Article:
It's primarily young men committing these horrific crimes. Why can't we talk about this?
In an image from NBC's "Today" show broadcast on Wednesday, May 5, 1999, Dylan Klebold is seen in a video he and friends produced six months before Klebold and Eric Harris' April 1999 shooting rampage at Columbine High School in Littleton, Colo.
It's stunning when it hits you: Mass murderers are almost always male.
It's also a loaded topic, which explains why we almost never call attention to it. So when a female business-owner friend brought it up this week and suggested I write about it, at first I balked. How do you do that constructively without seeming to hold an entire gender responsible for the crimes committed by a few?
What made it particularly difficult was my friend's insistence that biology -- rather than culture -- is to blame. Testosterone, she argued, makes men innately more violent. If we just blame DNA for men's violence, I retorted, then we are submitting it can't be overcome. But culture can be.
Whatever the reasons, the facts speak for themselves. It's hard to find a female name among perpetrators on the Wall Street Journal's list of the deadliest mass shootings in the world since 1966, or on the Brady Campaign to Prevent Gun Violence list of 431 U.S. shootings of three or more victims since 2005. Young men were responsible for the shootings in Columbine, in Oak Creek, in Aurora, in Portland and now in Newtown.
To the extent that gender is addressed, it's almost peripheral -- in mentions of the difficulty getting mental health treatment for young men who commit violent crimes.
But there is a therapeutic perspective on male violence that could help point us toward preventive strategies. It is well articulated by Jennifer Lock Oman, a Des Moines therapist who acknowledges the roles of both biology and culture, but focuses on how males and females respond differently to emotional triggers.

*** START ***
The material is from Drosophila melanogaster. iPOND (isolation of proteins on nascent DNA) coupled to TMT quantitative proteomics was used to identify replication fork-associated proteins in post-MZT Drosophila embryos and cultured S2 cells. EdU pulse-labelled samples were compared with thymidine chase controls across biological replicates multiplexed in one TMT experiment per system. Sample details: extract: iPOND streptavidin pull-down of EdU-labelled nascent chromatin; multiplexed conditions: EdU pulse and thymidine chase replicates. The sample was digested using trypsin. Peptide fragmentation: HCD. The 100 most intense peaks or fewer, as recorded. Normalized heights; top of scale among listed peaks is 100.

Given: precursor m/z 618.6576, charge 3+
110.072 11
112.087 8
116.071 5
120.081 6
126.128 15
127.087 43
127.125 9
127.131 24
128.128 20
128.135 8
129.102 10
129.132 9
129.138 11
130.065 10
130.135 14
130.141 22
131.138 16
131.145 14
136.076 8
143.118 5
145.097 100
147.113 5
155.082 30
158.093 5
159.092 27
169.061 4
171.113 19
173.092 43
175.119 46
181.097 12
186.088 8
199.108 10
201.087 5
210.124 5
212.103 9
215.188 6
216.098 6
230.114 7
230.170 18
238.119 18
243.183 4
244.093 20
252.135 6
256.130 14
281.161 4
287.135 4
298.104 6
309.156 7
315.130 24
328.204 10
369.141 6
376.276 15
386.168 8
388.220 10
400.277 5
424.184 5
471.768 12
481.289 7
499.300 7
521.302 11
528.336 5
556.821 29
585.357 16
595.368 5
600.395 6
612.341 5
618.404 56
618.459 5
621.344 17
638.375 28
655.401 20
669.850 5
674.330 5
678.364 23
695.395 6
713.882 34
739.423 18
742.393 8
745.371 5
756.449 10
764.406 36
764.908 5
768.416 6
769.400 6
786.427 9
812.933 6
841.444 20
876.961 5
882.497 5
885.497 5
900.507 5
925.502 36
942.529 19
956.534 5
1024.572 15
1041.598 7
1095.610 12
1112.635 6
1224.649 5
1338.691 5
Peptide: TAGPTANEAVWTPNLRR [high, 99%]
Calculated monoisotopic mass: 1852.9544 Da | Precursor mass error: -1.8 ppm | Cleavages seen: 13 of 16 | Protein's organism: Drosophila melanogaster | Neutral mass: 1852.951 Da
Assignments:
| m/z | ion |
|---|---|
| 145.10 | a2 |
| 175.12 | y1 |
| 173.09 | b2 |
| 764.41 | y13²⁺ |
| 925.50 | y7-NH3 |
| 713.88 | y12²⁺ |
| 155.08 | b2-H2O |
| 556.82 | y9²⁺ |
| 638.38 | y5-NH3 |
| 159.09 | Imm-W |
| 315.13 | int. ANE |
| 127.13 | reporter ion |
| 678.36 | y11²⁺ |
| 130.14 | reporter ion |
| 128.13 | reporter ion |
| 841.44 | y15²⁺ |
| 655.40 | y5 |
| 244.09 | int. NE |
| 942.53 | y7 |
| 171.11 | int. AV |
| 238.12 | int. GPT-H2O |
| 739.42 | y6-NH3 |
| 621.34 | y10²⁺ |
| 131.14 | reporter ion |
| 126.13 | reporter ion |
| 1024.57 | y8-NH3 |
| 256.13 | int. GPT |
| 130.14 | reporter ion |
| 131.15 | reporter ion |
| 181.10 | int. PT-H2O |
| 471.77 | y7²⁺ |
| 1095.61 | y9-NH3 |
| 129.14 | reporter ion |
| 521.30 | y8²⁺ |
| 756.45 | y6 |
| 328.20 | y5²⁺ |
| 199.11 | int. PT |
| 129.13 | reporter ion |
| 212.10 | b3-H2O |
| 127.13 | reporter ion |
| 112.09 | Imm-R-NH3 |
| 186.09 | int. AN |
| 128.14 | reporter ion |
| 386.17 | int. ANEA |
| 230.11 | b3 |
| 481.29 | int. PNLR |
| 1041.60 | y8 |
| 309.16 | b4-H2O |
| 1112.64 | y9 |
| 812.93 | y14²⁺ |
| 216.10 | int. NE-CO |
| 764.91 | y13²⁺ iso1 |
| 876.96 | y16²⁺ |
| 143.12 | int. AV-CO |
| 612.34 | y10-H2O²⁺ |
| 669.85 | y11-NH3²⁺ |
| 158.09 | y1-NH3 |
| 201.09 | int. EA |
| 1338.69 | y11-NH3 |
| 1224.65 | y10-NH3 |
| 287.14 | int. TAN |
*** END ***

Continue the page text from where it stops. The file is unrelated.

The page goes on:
She draws on the work of the late psychologist Silvan Tomkins and retired psychiatrist Donald Nathanson. Between them, they developed the idea that experiences prompt emotions that may trigger certain "scripts" in response. Shame is a primary emotion in men who feel powerless, says Lock Oman. According to Nathanson, shame typically brings one of four responses: withdrawal, avoidance, attacking one's self or attacking others.
"We all do all of them," says Lock Oman, "but we generally prefer one or two scripts. Those can fall along gender lines." She suggests that for males, the common responses are avoidance and attacking others, while females withdraw and attack themselves.
Avoidance might be drinking excessively, abusing substances, or even buying fancy things to impress others. Attacking others can be gossip, bullying, road rage or murder. The ultimate attack on one's self is suicide, but staying in an abusive relationship, cutting or starving are others.
These responses draw upon traits society assigns to the sexes. Anger, a secondary response to shame, is culturally acceptable for men but rarely for women, says Lock Oman, who teaches a graduate social work course on emotions and the brain. "For men, anger is cool. It's John Wayne," she said. So if a man feels ashamed for being weak and vulnerable, "why not go to anger?"
But there are names -- and not very flattering ones -- for women who show anger.
Physiology plays a role, she says. "Testosterone does predispose, but that's not the whole story." Circumstances factor in. She calls this a difficult time for young men who are starting life on their own in an uncertain economy. Feeling powerless can translate into shame and shame into anger.
So what can be done? She says the best approach is for parents to give their children a different script early on, by helping them express a range of emotions. Kids "haven't learned the scripted responses yet. If you give people a language for their experiences, the whole system calms down."
This is not just "touchy-feely" nonsense, says Lock Oman, but is becoming hard science, challenging what has been the Western world's prevailing approach to psychology, which focused on cognition to the exclusion of emotions.
This makes sense. It helps to explain what's happening to young men when they explode into a murderous rampage, and how that script could be altered. It is one piece of the puzzle of dealing with the epidemic of violence in our midst -- one worth exploring with loved ones, especially children.
Pick a night and make it a dinner-table conversation. Each one of us needs to start somewhere.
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Rekha Basu is a columnist for the Des Moines Register. Distributed by Scripps Howard News Service.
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